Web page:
With copper thefts a growing problem in the area, Gov. Jerry Brown has signed a bill by Assemblywoman Joan Buchanan (D-Alamo) that stiffens penalties for both buyer and sellers.
The bill, AB 1971, makes it clear that the theft of copper -- along with stainless steel and aluminum -- from public property is an act of vandalism in addition to a theft. It also increases the potential fine from $250 to $1,000 for those who knowingly buy copper without verifying that it has been legally obtained.
"Copper theft has been a rapidly increasing problem for our public agencies," Buchanan said. "By incentivizing purchasers to look more closely at the copper they are buying we hope this bill will be another deterrent against this type of theft. If no one wants to buy stolen copper, thieves will have no reason to steal it."
San Ramon and Danville have both been targets for copper thieves in recent years, with thousands of dollars in copper wiring and alloys stolen.
In June 2011, thieves broke into the Veterans Memorial Building construction site in Danville, stealing copper wire and construction tools. About a month later, approximately $2,000 worth of copper wire was stolen from the PG&E Testing Facility on Crow Canyon Road. Kevin Lundberg, 29, a Castro Valley resident, was arrested for grand theft and possession of stolen property in that theft.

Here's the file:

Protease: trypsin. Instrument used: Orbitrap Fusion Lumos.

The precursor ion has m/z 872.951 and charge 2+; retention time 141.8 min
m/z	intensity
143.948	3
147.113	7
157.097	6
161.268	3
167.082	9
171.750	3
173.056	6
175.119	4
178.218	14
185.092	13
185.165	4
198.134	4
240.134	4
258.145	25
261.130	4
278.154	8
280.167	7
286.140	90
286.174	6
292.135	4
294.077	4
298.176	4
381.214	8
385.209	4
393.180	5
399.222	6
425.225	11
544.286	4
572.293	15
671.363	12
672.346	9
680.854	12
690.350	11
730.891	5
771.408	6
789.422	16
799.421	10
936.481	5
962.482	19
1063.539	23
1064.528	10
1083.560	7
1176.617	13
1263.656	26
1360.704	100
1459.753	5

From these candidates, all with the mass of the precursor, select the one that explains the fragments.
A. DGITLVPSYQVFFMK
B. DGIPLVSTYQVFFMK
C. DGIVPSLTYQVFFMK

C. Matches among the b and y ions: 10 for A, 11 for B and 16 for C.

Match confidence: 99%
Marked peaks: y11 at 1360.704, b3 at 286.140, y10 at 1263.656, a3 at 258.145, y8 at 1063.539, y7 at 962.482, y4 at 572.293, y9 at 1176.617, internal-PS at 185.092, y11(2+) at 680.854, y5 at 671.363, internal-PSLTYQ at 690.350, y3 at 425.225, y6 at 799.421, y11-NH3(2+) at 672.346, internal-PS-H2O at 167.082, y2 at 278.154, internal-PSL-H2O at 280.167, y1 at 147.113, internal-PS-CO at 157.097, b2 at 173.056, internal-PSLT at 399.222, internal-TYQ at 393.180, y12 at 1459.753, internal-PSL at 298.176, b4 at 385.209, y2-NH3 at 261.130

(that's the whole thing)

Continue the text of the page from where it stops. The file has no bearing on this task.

A man and woman were arrested in 2010 after being found with stolen copper wire and burglary tools. That was around the time that copper wiring was stolen from Sycamore Valley Park, and a plaque listing names of those killed in World War II was taken from the All Wars Memorial at Oak Hill Park on Stone Valley Road.
Copper theft may not sound lucrative, but in 2010 police found one person who had cashed checks for copper sales adding up to $78,000.
BART has also been a target for copper thieves.
"Copper theft from public transit agencies is not only financially costly but critical public threat to public safety," Buchanan pointed out. "Damage to train tracks, traffic lights, and other transit infrastructure creates an unacceptable risk to the public that this bill will work to help stop."
Last month, a task force that included local law enforcement agencies, the district attorney's and sheriff's offices, PG&E, AT&T, Union Pacific Railroad and BART collaborated in the undercover operation that led to the serving of search warrants at seven junk dealers and recycling centers in Contra Costa County.
At each of the recycling centers, police seized documents and stolen materials such as copper wire and communications cables apparently purchased from thieves, according to the district attorney's office.
Buchanan's bill will take effect Jan. 1, 2013.